FiberMax keys to fiber quality, yield

Editor's note: The United States may no longer be able to produce cotton cheaper than anyone else. Countries without the benefit of OSHA, EPA, and APHIS, for instance, capitalize on cheap labor, new ground and chemistry banned to U.S. growers.

But competing in international markets has become increasingly important for U.S. cotton farmers as domestic mill use has declined. Longer, stronger and cleaner fiber has become the mantra for manufacturers. And developing new cotton varieties that fit those criteria has become the goal of cottonseed companies. Following is the third in a series of articles looking at cotton seed company breeding programs and some insight on what the future holds for Southwest cotton growers.

FiberMax, a relative newcomer to the U.S. cottonseed market and part of the Bayer Crop Science Company, concentrates on improving fiber quality in varieties that produce high yields and also contain the technology Southwest growers demand.

“Our focus in West Texas is providing picker varieties that are adapted to this region and bring additional value to the West Texas cotton producer, as well as a strong focus and commitment to our stripper breeding,” said Lee Rivenbark, director of Commercial Operations for FiberMax.

“We want to maintain yield potential as well as provide the Roundup Ready, LibertyLink, Bollgard and stacked gene technology growers want.

“Our focus in West Texas is a stripper breeding program. We'll get Liberty and Roundup Ready technology in new stripper cotton varieties in the next two to four years,” he said.

“We've already come a long way in the Southwest. And we believe producers have been beneficiaries. In South Texas, strength, length and other favorable fiber qualities in FiberMax varieties have helped improve profit potential for farmers.”

In 2004 and 2005, he said, new Bollgard II and LibertyLink varieties will be available in both picker and stripper cotton. “We're looking at a number of new varieties this year to serve as a platform to set the stage for 2004.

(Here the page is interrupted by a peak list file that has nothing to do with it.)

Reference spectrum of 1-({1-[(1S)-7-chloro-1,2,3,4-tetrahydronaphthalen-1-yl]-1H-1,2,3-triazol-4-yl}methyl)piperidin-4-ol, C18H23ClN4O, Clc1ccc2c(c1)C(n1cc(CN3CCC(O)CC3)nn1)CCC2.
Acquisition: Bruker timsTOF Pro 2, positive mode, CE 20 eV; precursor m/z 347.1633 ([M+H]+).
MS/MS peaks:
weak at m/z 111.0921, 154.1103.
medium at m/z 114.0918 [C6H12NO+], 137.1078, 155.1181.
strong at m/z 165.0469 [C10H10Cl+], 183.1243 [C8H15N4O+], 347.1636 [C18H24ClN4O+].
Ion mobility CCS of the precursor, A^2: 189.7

“FM958B offers Bollgard technology in a variety with excellent quality characteristics. FM 960BR, a selection out of a FM958 and FM966 background, is very adaptable in the West Texas stripper cotton region. It is agronomically similar and should offer storm proof traits similar to these varieties. FM960BR will fit well in West Texas.”

He said interest in the variety will grow “extremely fast in West Texas. We're getting transgenic characteristics into this variety without giving up fiber quality and yield potential.”

He says FM960BR is available in limited quantities this year, but a “large volume will be available in 2004.”

FM 991BR and FM 991RR are relatively new to South Texas growers and offer high yield potential and excellent fiber quality traits.

An okra-leaf variety, FM819RR is an early-maturing variety with excellent fiber quality and good water use efficiency.

He says an early to mid-maturity stripper variety, FM 5024BXN, shows good fiber quality, excellent storm resistance and tolerance to over-the-top application of Buctril herbicide.

The 832 LibertyLink and 966 LibertyLink will “have a limited launch in 2004. We'll have a full menu of new varieties, including picker and stripper types and LibertyLink, Roundup Ready and stacked, next year.”

The LibertyLink Cotton System “will complement Roundup Ready technology. It's another herbicide tool and fits into a resistance management program. The LibertyLink System extends application timing through 20 percent bloom as an over-the-top spray.

“Crop tolerance is excellent.”

Rivenbark said LibertyLink technology allows farmers to apply herbicide based on weed size instead of crop growth stage.

Rivenbark also expects the FiberMax cotton breeding program to yield nematode-tolerant varieties “down the road. And we'll provide improved disease resistant packages. We don't have a specific variety or time frame, but it's part of our breeding program.”

FiberMax is a relatively new player in the U.S. cottonseed market. “We signed our first agreement with Cotton Seed International in 1997,” he said. “We began commercial operation in the United States in 1998 and through 2000 only provided conventional varieties, no transgenic traits.”

Those began in 2001, with an agreement with Monsanto.

“Growth has been good, so far,” Rivenbark said. “We had 10.5 percent of the market share in 2002. And we're not concentrating on one region. We're strong in the Southwest and the Southeast and we're growing in the Mid-South.”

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